In saying that, you truly can coach yourself, but it takes time.  It also takes a lot of patience and objectivity.  The problem with coaching ourselves is that in the beginning, we normally don’t possess the amount of objectivity, or the know-how to push past the learning curve successfully.

So there’s that – we can learn by doing. If you decide to go this route, there are a few resources, I want you to have and utilize in your favor.

The first one is the book Starting Strength by Mark Rippetoe.  For anyone who needs an introduction to efficient and effective barbell training, this is one of the best resources on the topic.  If one will study this book in its entirety, you can take make great strides when it comes to strength and mass gains in a year’s time.

Another book I find myself referencing a good bit is Practical Programming for Strength Training by Mark Rippetoe and Lon Kilgore.  This book is a bit more in depth when it comes to setting up training cycles for the lifter who’s advanced past the recommendations in starting strength.

However, I still recommend beginners pick it up simply because the information is great and learning how to set up your own training cycles helps one understand how all of this training stuff works together.

The third book I think is highly informative and practical is Beyond Brawn by Stuart McRobert.  This book goes into great depth on how to train intelligently, especially if you’re not a part of the genetic elite, and only a few of us are.

So the first method of learning is simple; not easy.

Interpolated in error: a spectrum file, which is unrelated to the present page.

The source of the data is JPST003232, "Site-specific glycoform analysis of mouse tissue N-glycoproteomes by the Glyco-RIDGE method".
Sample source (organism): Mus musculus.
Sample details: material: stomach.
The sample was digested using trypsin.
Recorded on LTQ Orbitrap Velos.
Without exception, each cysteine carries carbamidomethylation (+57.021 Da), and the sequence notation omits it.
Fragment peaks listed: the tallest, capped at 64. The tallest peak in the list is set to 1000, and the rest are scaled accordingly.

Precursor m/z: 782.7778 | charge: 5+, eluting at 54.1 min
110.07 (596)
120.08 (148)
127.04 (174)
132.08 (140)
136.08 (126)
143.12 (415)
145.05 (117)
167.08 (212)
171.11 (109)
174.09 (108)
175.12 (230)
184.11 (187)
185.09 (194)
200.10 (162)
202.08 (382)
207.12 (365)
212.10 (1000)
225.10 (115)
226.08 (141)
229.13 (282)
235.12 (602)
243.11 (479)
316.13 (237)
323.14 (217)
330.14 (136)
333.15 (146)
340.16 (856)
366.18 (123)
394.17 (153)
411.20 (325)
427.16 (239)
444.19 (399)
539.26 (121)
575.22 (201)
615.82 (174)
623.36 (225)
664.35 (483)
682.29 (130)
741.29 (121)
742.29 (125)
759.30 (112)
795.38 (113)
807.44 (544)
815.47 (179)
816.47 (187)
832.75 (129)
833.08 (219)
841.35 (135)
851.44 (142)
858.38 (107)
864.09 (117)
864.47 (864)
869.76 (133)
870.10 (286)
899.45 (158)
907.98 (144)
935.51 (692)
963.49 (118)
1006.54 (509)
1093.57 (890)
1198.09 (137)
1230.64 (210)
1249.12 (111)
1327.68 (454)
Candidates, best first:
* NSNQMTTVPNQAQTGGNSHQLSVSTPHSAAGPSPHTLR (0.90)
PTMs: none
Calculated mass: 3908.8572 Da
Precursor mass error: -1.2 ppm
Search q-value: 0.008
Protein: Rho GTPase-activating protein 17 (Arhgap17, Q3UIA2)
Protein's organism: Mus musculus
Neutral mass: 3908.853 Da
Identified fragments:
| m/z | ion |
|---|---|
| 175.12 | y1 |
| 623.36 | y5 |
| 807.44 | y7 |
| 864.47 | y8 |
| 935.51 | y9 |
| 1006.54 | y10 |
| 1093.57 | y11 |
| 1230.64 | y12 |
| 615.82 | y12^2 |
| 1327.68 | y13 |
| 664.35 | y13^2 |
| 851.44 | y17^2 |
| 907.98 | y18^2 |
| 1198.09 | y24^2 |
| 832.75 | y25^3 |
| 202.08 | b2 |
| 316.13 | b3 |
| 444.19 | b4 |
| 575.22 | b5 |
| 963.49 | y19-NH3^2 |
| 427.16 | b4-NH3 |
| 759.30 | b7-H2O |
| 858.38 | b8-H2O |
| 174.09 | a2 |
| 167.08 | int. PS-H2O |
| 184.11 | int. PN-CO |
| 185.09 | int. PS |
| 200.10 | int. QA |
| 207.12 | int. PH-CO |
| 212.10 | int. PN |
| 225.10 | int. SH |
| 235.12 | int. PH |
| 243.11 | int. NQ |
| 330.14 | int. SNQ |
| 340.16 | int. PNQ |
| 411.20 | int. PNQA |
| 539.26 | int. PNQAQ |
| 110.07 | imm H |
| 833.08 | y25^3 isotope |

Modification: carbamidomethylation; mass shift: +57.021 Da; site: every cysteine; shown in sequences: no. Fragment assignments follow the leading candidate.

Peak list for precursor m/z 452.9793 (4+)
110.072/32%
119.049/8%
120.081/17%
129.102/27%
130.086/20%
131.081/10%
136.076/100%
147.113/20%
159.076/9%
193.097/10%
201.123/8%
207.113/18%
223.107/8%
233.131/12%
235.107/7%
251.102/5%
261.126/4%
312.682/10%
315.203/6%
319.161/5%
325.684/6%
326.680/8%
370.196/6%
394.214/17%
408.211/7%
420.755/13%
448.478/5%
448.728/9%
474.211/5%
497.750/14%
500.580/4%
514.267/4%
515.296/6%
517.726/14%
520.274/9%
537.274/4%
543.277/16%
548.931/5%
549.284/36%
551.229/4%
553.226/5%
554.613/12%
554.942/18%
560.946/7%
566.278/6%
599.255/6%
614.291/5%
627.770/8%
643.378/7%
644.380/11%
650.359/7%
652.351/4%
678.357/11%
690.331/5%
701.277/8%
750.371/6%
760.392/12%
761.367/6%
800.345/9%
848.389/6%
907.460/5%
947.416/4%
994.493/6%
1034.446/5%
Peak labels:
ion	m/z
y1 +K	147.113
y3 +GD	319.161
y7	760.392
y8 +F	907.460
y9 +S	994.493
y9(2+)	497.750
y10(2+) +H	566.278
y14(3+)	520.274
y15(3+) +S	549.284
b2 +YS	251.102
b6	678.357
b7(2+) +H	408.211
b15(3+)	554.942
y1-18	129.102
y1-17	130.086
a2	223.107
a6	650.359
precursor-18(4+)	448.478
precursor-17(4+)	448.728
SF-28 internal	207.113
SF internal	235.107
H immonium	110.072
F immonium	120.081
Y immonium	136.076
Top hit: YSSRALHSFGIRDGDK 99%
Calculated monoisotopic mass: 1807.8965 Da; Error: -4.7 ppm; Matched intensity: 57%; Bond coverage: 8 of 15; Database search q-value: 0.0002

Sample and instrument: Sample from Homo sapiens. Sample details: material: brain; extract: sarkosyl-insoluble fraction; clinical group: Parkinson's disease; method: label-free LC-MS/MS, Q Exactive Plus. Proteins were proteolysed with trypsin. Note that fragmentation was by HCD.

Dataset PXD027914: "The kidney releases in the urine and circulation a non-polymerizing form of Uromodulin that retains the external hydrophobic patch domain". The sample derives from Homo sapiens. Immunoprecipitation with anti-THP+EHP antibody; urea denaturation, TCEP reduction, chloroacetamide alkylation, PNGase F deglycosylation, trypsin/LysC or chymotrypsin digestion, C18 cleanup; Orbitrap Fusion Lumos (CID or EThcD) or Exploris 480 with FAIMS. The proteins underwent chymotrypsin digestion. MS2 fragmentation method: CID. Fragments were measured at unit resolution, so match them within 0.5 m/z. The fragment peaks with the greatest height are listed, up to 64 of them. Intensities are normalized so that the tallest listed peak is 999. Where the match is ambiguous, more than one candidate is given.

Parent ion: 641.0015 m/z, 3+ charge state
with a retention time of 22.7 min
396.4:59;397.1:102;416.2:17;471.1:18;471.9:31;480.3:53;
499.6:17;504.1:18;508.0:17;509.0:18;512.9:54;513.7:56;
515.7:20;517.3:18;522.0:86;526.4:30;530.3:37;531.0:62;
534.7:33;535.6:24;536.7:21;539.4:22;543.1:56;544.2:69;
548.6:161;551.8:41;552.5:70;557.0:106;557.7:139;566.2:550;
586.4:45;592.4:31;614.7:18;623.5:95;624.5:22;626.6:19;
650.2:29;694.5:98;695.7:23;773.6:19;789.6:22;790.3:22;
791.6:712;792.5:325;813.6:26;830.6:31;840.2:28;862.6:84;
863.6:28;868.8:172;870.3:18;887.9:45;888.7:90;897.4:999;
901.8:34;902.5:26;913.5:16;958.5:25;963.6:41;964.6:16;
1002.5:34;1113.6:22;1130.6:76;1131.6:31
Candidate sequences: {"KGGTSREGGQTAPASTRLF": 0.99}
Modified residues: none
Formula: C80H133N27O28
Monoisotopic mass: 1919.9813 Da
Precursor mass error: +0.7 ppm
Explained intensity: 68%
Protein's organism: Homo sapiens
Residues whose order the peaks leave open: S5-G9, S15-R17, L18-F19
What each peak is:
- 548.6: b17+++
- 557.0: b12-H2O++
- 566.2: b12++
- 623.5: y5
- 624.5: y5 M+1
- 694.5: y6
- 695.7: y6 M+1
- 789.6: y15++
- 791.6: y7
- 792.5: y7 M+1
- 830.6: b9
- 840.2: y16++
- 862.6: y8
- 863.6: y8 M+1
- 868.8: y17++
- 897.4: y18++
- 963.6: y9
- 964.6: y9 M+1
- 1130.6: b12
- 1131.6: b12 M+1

Teach yourself

  • Read books
  • Watch videos
  • Train with others
  • Apply what you learn and keep practicing until you figure it out and succeed

And now we have another method, which is highly preferred, but not always an option for many.

Hiring a Trainer

If a beginner wants to cut their learning curve significantly, while being coached and motivated at the same time, hiring a trainer can be highly beneficial.  However, there are two problems.

  • Trainers are expensive
  • Many of them suck

Let’s start with the first one – great trainers cost money.  That’s a fact.  If you want to be coached and instructed on a weekly basis, a good trainer ain’t cheap.  You know the old saying “you get what you pay for?”

It rings true, in many cases.  Every once in a while you’ll over pay for a trainer that’s not worth their salt, but I think it’s rare.

If you head down to the commercial gyms where they actually have a personal training sales room, and you get sold training at 30 minutes/session, then beware you’re probably not going to get the best trainer out there.

So this is a barrier for many people.  Some don’t have an extra 200-400 per week to pay for a trainer’s service.

The other problem is with the industry itself.  Lots of people think of training as just another job.  This is mainly because of how easy it is to be certified as a trainer.  If you can pass an exam, you can be a trainer, despite not having any experience or knowledge in the field of strength and conditioning.